Paradise Lost?

by Kenneth Champeon, Mar 6, 2002 | Destinations: Thailand / Phuket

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Michael Smithies' Descriptions of Old Siam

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There is probably no more interesting way to approach a country and its history, than through the writings of its observant and literate visitors. DeTocqueville's Democracy in America revealed an America hidden to Americans, while Herodotus provided a portal to the ancient world outside Greece. Of the history of Siam many writers may claim ownership, and most appear in Michael Smithies' compilation Descriptions of Old Siam.

Describing the Kingdom from the 16th century to the late 20th, the book consists of sixty selections from the writings of merchants, explorers, priests, missionaries, emissaries, scientists, Anna Leonowens of 'Anna and the King', and the occasional tourist. Each selection is distinguished by its writer's bias and distinctive style. The Siam that emerges is a kind of impossible mosaic, which Smithies, in his brief but thorough prefaces, compares to historical fact.

These biases are plain in the writers' endeavors to determine whether the Siamese are honest. A 17th-century Dutch sodomite demurs, finding the Siamese "dissimuled, deceitful, and very lying." An Englishman writes that "every request of an accredited foreigner is instantly granted - in words." Other writers differ. A Frenchman asserts that "the Siamese detest injustice" and are not deceitful, while the Persian claims "there is nothing which they consider to be more low and mean than telling a lie." Little wonder that such flippant, contradictory generalizations are now passe.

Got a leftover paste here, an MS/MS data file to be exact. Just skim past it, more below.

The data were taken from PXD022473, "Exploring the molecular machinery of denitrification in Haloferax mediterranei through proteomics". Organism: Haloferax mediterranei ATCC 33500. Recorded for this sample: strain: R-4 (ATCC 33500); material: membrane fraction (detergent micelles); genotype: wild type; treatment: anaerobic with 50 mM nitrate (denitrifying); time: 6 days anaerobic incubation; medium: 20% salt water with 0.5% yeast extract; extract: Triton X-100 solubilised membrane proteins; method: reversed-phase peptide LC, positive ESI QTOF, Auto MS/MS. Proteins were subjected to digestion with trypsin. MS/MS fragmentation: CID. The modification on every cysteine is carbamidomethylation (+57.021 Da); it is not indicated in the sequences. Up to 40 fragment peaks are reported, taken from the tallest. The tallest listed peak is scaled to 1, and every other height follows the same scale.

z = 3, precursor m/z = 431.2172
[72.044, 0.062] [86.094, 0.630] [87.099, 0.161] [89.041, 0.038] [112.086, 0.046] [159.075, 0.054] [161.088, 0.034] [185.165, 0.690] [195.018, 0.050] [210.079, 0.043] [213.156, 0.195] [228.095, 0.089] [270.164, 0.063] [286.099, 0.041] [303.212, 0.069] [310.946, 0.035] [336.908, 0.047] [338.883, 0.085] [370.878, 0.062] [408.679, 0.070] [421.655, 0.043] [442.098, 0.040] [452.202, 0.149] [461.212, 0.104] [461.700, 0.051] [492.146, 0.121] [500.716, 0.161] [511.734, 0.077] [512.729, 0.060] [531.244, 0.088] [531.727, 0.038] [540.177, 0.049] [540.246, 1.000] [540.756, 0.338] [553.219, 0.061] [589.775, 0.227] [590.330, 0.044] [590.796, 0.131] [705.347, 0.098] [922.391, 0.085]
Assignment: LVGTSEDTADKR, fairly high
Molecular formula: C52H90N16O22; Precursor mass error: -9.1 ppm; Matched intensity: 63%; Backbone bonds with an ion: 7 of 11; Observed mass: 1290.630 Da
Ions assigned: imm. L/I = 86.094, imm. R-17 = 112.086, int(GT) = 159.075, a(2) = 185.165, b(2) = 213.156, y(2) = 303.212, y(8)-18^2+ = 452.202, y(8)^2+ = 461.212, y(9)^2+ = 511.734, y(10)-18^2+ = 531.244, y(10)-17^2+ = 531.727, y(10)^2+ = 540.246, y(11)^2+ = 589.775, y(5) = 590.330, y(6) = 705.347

Descriptions is also a telling record of missionary activity in Southeast Asia. However arrogant their convictions, the missionaries have benefited posterity through their meticulous record-keeping. Most of what we know about cultures without written histories comes from them. Sadly, these cultures were too often lumped together, as they are in Descriptions, as "heathen" and idolaters too stupid to comprehend Christianity's preeminence.